As schools across Afghanistan prepare for the new academic year next week, secondary school aged girls must be allowed to go back to the classroom after an 18-month ban on their education, Save the Children said.
A failure by the Taliban to reverse this ban will drive up child marriage, exclude half of future generations from the workforce and entrench families further into poverty, having a profoundly damaging impact on the country’s future, the child rights organisation said.
More than 3 million girls who were previously enrolled in secondary school have been denied their right to education since the Taliban takeover[i].
Save the Children is calling for the ban to be lifted immediately and for girls to have full access to education when schools return on March 21.
Aaisha*,16, is desperate to continue her studies when she graduates from a sixth grade community based education class run by Save the Children in central Afghanistan. She said:
“Sixth grade is nothing for us – we want to continue to high school. If we only graduate from sixth grade, we can’t do anything. We can’t get a job, we can’t go to university.”
When asked about her aspirations for the future, Aaisha* said: “My first wish for the future is that girls are supported to go to high school. And the second wish is that girls are supported to go to university and complete [their] education.”
Her mother, Khadija*, 37, has four daughters all at the same Community Based Education Centre, including Aaisha*, and they are all about to have their education cut short.
Khadija* said: “I’m uneducated and I can’t even read a road sign to know where I am, but I want my daughters to be able to do that.”
“If there are no opportunities for higher education, we need to marry our daughters at a younger age because it is not safe for them in the community.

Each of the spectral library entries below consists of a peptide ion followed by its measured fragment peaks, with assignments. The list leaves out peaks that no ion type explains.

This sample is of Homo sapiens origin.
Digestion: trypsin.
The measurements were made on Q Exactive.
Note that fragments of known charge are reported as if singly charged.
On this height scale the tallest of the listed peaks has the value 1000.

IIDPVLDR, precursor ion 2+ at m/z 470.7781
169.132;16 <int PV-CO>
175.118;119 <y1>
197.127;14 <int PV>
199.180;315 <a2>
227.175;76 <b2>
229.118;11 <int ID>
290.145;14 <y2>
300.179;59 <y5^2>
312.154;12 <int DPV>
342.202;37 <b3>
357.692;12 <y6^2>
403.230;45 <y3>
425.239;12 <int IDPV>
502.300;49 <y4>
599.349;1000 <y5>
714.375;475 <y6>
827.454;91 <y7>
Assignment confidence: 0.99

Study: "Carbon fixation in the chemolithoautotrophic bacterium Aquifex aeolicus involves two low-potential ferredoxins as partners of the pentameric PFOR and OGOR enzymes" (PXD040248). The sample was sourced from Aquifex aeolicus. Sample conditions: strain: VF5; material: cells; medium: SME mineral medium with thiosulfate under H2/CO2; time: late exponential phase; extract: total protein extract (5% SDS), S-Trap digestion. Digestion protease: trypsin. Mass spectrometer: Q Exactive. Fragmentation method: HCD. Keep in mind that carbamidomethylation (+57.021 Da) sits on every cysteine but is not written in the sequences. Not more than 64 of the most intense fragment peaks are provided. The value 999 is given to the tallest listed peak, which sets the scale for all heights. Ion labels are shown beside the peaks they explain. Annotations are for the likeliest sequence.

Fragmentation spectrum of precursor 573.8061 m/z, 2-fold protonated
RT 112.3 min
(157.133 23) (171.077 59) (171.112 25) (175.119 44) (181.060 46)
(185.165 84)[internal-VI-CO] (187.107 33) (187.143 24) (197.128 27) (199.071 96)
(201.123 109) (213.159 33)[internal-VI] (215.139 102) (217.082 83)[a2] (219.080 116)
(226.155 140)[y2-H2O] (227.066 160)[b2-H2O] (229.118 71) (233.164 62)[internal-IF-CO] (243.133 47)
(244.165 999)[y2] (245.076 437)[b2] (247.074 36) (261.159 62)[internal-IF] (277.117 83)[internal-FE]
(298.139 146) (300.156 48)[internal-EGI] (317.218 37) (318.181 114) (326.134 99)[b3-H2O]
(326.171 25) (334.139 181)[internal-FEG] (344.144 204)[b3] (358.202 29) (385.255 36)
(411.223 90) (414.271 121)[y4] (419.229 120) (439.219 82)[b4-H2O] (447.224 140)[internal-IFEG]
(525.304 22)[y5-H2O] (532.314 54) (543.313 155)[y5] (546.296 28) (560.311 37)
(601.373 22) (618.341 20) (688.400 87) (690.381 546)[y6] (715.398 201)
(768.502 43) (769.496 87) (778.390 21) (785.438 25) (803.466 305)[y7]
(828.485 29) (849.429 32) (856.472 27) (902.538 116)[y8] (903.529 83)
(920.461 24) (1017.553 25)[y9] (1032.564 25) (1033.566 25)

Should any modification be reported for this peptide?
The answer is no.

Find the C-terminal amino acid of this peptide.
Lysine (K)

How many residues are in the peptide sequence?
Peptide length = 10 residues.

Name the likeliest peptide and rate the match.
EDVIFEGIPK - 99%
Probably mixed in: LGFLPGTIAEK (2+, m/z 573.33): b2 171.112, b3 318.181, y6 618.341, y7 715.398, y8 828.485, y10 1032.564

“My future is not good, but I want my daughters to have a good future.”
Save the Children’s Acting Country Director for Afghanistan, Olivier Franchi, said:
“Afghanistan is the only country in the world that has banned girls above sixth grade from education, yet girls here are striving for a better future, and they know the best path to success is through school. When their education is cut short, they face increased risk of early marriage, violence, abuse and other forms of exploitation.
“Every day that girls are out of school is a wasted day – not only for them, but also for communities in desperate need of skilled doctors and teachers, and for the long-term economic development of the entire country.
“It is critical that girls are not left behind when schools reopen. We urge the Taliban to allow girls to go back to school without any further delays.”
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NOTES TO EDITORS:
[i] UNICEF, Aug 2022.
- Save the Children has worked in Afghanistan since 1976, including during periods of conflict, regime change, and natural disasters. We have programmes in nine provinces and work with partners in an additional six provinces.
- Since the Taliban regained control in August 2021, Save the Children has been scaling up its response to support the increasing number of children in need. Save the Children is delivering health, nutrition, education, child protection, shelter, water, sanitation and hygiene and food security and livelihoods support. Since September 2021, Save the Children has reached more than 2.5 million people, including 1.4 million children.
- Save the Children’s education activities include community-based education classes and providing children and teachers with learning and classroom kits. The organisation has also been working with female secondary school graduates to support them to become teachers and to pass the university entrance exam.